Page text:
In an open network, contracts will be efficiently overviewed by autonomous programs without the need for human input. A public ledger is vital here as it removes the potential for private companies to include clauses that do not benefit consumers.

As more contracts are created, the blockchain has more information to determine which policies favour consumers. P2P insurance policies can therefore be rolled out on a large scale which increases competition amongst insurers and creates better deals for consumers.

Fraud Detection

Blockchain is not only customer-focused. Public ledgers are incorruptible. Once data has been transferred and recoded in the digital library, it cannot be tampered with by either party. A decentralised repository detects fraudulent activity and eliminates the potential for human error.

Many insurance companies are already exploring blockchain technology with a view to implementing a structure that reduces the risk of fraud.

For example, in specialty insurance and reinsurance markets where insurers are removed by end-clients, there is a higher risk of receiving duplicate claims. Blockchain eliminates the inefficiencies of poor quality data by validating and verifying data that has already been processed.

Risk Prevention

Blockchain technologies on LPWAN will also reduce the risk for insurers and help to process claims quicker. Long range data streams allows insurers to combine location-based data, external risk and analytics against various third party data.

The capacity to instantly access and update relevant information such as claims forms, police reports, device usage, weather reports etc, will not only streamline the claims process and cut the costs involved in assessing claims, but will also apply validity to a claimants application.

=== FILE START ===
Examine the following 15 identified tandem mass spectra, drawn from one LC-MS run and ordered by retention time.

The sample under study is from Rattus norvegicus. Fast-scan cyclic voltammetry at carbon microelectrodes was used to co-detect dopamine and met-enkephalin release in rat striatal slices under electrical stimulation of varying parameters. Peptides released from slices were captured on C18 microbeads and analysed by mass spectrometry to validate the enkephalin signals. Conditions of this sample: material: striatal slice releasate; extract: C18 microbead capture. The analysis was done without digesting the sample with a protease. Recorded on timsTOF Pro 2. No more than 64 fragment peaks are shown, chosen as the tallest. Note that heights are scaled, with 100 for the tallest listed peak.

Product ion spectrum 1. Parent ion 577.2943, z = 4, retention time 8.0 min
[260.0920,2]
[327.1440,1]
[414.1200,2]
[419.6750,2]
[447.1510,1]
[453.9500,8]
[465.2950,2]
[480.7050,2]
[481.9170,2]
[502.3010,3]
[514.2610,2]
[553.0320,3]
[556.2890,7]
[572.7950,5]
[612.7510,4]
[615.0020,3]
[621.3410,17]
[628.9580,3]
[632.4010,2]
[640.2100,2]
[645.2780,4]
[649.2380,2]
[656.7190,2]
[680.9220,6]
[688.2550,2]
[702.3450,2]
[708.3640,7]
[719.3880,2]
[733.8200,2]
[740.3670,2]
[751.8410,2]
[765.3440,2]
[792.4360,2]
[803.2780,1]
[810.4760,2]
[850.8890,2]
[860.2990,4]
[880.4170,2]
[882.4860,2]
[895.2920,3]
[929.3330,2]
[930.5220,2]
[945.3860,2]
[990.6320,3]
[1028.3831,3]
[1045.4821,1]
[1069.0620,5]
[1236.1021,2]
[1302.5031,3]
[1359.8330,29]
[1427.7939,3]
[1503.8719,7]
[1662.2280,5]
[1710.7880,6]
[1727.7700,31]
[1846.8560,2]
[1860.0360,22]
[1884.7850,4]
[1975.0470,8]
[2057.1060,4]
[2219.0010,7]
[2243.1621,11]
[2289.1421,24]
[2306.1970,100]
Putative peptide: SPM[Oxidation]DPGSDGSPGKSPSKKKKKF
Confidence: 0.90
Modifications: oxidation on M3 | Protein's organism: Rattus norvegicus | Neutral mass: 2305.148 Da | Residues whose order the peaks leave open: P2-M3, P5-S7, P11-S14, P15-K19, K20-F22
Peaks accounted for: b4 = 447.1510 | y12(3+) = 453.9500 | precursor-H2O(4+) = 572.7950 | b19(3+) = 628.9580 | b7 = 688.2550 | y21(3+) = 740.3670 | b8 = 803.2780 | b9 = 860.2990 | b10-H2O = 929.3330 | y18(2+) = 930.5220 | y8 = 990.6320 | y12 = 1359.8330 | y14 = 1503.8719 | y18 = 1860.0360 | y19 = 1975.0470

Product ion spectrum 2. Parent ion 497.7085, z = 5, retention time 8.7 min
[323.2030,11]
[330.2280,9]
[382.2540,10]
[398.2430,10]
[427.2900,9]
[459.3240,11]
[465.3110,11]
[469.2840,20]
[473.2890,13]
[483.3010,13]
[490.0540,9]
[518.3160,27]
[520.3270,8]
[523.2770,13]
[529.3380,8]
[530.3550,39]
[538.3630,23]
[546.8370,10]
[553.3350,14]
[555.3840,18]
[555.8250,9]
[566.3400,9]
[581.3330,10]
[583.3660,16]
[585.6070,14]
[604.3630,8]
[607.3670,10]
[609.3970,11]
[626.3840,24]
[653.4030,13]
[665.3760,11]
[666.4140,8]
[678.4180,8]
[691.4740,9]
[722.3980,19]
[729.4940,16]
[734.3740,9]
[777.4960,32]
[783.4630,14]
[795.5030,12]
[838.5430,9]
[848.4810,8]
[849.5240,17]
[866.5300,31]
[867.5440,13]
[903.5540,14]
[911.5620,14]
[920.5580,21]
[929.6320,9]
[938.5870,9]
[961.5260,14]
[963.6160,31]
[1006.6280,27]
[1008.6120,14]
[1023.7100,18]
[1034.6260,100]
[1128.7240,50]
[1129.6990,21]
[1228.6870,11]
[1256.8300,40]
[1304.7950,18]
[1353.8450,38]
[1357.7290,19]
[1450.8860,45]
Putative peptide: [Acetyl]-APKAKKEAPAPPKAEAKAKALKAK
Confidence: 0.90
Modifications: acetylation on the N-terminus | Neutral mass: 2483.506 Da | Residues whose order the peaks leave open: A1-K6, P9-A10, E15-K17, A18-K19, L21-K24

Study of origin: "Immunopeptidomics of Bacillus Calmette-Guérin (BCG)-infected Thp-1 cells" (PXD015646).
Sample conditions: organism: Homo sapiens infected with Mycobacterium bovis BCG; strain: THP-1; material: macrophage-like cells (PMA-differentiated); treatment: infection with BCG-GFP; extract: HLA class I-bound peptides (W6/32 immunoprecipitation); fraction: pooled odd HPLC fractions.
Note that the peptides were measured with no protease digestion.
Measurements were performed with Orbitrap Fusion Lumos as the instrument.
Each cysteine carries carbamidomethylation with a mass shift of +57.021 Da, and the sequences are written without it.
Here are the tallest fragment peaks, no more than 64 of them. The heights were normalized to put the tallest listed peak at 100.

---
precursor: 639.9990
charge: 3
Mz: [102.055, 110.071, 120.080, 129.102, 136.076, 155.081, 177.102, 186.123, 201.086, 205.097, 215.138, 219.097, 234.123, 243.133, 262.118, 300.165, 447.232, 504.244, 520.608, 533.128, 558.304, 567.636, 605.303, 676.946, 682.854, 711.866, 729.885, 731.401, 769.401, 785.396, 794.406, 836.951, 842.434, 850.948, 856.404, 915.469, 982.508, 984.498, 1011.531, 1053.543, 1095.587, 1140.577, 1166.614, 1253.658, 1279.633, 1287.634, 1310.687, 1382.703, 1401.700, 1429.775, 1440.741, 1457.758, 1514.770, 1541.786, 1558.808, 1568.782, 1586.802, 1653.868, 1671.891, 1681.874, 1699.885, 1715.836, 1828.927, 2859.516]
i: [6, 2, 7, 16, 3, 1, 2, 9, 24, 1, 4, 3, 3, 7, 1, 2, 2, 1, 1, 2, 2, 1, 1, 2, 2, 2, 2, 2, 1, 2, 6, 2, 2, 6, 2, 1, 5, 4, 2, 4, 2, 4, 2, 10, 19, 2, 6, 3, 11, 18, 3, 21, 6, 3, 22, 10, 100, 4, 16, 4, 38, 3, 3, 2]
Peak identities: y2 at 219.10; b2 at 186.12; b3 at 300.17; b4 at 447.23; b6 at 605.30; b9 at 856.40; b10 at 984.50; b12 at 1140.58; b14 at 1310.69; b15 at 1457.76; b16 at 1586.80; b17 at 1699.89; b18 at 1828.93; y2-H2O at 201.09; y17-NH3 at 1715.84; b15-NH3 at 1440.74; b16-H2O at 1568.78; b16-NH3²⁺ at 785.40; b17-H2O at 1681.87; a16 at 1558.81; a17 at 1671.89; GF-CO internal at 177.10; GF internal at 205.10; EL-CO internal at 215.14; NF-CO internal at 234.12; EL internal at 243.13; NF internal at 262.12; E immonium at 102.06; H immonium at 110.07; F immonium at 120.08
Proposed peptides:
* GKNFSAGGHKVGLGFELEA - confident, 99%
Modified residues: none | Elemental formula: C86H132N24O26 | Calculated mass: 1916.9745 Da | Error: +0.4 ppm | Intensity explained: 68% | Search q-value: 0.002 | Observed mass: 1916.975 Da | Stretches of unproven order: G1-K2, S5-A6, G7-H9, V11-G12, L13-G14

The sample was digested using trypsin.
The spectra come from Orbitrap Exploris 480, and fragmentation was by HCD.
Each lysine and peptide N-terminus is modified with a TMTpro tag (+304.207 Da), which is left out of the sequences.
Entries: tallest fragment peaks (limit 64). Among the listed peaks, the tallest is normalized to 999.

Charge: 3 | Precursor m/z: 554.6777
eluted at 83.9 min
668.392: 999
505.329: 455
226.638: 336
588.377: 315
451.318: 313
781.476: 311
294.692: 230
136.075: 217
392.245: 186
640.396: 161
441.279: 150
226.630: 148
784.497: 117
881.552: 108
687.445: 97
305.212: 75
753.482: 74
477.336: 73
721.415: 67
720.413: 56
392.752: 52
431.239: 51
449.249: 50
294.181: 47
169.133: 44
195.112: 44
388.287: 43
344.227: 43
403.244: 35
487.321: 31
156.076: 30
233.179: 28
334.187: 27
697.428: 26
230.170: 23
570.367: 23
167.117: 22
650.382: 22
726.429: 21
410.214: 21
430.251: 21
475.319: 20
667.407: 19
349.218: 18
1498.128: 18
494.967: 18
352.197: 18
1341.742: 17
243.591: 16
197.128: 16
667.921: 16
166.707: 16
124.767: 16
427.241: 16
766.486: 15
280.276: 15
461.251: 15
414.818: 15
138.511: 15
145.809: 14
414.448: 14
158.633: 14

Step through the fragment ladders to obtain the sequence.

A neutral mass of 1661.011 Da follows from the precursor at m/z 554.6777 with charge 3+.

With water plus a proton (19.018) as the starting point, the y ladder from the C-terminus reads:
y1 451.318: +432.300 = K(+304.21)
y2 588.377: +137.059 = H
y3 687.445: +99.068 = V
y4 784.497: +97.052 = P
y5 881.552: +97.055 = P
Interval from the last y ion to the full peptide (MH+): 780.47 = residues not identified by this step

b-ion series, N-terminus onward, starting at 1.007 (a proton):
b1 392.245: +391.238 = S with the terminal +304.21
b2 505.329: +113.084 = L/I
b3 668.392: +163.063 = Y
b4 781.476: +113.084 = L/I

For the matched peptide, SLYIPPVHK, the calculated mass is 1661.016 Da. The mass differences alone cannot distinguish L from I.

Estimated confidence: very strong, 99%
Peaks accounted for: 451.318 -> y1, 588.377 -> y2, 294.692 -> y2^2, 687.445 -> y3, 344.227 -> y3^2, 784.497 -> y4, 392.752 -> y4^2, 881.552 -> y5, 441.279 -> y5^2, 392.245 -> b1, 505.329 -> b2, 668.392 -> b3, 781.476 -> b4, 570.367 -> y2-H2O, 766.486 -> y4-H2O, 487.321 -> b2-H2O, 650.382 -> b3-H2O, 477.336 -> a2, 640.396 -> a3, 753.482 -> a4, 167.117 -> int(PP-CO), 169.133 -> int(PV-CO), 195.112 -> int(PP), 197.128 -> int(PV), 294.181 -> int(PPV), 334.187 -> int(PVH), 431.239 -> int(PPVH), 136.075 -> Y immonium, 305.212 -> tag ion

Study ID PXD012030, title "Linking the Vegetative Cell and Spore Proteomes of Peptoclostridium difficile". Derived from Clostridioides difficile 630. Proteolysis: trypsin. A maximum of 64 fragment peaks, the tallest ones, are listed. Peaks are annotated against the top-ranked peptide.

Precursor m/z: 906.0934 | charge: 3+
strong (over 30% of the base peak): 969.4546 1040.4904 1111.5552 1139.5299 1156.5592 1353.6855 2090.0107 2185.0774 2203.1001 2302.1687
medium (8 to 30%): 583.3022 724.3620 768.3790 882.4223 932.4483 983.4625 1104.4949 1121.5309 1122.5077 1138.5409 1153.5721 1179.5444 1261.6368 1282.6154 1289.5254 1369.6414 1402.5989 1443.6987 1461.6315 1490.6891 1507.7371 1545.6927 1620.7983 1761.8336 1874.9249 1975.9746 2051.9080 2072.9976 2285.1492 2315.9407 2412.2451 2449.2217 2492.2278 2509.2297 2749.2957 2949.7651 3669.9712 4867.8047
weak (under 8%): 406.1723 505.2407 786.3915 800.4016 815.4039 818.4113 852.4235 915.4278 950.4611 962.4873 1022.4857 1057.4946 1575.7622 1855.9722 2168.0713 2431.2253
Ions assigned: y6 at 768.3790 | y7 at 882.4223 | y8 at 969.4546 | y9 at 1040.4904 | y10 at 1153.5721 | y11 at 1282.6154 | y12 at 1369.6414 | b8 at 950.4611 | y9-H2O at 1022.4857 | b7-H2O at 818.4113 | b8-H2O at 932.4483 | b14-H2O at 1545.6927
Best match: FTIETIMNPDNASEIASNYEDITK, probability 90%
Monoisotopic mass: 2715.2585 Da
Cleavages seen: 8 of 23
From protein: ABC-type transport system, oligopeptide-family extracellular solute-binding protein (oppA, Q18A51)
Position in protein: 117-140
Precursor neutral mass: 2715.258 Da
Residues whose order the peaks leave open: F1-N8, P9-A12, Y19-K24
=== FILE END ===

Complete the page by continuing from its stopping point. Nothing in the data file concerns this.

Data taken from relevant sources within a vast network of blockchains enhances data sharing and allows for advanced automation and stronger safeguards against illicit claims.

IoT Integration

The long term goals for insurance companies is to integrate blockchain components that allow for widespread communication among connected devices. As we stand at the intersection of big data and IoT, the blockchain combines the two and can provide high-stakes value proposition for insurers and their customers.

Consider how sensors installed with software fitted to hardware can deliver near-field information in real-time. On blockchain’s that use LPWAN, that data can be used to alert insurers that are tapped into a broader network of information resources.

For example, a sensor fitted to a car together can notify insurers that a vehicle has been involved in a road traffic accident. A new claim can be set up without claimants having to contact you first. Satellite footage and road-side cameras can also be used to determine which party was at fault for the accident.

To up the game, insurers could even arrange for an immediate response by notifying police, medical teams and towing services. Drones can be dispatched to assess the damage. By improving customer services and customer satisfaction, insurance companies have the opportunity to earn trust among consumers.

Numerous financial services are tentatively adopting blockchain. Although still in the infant stages, the technology has huge potential. The insurance industry is a prime candidate that can benefit from blockchain technologies but will also rely on systems that incorporate LPWAN as well such a MXC.

To borrow a marketing slogan: the future looks bright.

Richard J. Odale